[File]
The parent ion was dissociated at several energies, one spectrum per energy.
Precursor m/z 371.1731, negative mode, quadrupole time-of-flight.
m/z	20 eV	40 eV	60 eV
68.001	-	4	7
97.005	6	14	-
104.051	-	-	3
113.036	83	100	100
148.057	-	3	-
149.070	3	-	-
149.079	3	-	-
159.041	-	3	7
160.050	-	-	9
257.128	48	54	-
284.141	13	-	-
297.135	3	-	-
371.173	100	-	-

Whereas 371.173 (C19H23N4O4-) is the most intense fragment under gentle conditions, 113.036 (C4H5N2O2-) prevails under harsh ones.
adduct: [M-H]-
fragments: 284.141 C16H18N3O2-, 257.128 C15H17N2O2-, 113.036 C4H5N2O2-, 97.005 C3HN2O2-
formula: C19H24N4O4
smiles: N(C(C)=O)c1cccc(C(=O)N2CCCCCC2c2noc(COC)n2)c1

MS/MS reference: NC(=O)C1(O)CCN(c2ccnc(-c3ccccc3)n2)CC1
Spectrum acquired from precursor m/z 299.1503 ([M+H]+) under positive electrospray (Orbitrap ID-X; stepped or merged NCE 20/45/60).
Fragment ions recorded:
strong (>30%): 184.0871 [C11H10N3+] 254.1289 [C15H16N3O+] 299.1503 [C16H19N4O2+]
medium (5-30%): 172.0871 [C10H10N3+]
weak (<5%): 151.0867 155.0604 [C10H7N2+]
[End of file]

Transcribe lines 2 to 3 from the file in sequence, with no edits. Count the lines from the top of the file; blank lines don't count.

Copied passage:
Precursor m/z 371.1731, negative mode, quadrupole time-of-flight.
m/z	20 eV	40 eV	60 eV